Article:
As independent nations, Native American tribal groups are able to set their own laws. Federal changes, like the legalization of gay marriage in 2015, don’t affect tribal regulations. Until Friday, 11 of America’s tribal groups had bans on same-sex marriages. Now that the Cherokee nation attorney general Todd Hembree has formally announced a change to the law, that number is down to 10.

The Cherokee do not have their own Supreme Court. Instead, large-scale legal rulings are discussed and voted on by the tribal council composed of elders from the community. In 2004, the tribal council passed the Cherokee Nation Marriage and Family Act, which banned same-sex marriages within the tribe’s jurisdiction. The act was passed unanimously.

Unlike the landmark U.S. Supreme Court decision that legalized gay marriage, the overturning of the 2004 act was a quiet affair. The Cherokee nation’s tax commissioner received a request for a vehicle registration for a same-sex couple who had married in an American jurisdiction. The commissioner then asked Attorney General Hembree how to proceed, prompting Hembree’s announcement that same-sex marriage would now be recognized.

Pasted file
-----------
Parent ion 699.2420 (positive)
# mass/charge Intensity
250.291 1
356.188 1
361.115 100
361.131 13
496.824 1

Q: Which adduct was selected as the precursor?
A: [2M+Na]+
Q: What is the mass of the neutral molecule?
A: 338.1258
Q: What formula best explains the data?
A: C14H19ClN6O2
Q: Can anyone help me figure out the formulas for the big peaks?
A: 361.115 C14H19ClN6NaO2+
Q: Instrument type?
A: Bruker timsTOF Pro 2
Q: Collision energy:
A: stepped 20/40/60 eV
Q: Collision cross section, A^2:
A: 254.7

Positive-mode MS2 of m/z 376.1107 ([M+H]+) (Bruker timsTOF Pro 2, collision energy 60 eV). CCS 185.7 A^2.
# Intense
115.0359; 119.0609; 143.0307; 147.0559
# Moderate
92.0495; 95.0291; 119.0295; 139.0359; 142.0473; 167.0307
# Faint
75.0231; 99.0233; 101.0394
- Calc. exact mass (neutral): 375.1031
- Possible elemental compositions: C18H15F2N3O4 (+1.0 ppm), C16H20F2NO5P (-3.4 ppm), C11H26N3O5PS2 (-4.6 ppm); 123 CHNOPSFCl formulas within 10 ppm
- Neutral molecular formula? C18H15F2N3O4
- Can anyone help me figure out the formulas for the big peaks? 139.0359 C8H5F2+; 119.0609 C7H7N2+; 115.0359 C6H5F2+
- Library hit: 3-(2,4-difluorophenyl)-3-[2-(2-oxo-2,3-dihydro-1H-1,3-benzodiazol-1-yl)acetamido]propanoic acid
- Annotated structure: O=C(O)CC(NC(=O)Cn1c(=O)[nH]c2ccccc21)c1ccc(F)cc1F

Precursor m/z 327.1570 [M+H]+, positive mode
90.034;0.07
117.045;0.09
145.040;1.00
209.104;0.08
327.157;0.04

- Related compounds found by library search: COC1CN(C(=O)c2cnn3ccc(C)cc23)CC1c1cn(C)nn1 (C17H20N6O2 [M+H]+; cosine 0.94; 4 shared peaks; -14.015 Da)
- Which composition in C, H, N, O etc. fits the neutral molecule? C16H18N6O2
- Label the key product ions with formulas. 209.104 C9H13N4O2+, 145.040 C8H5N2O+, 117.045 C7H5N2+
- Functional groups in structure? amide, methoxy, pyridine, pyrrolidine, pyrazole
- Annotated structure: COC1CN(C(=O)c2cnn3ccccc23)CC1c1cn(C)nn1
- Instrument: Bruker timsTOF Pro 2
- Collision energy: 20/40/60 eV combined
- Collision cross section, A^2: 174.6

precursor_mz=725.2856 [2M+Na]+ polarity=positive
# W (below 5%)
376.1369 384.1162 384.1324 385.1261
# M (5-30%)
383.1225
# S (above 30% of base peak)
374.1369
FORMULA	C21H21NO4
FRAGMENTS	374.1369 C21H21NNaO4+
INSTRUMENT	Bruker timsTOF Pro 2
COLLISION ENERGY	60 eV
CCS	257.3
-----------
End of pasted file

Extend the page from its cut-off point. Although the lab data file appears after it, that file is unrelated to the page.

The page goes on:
Members of the tribal council have not spoken to the media. Tribal Assistant Attorney General Chrissi Nimmo explained the office’s decision as a matter of practicality, stating “it makes things easier” to simply recognize same-sex marriages. It’s unclear how this change will affect traditional Cherokee wedding practices.

Categories: Cherokee Nation, Native American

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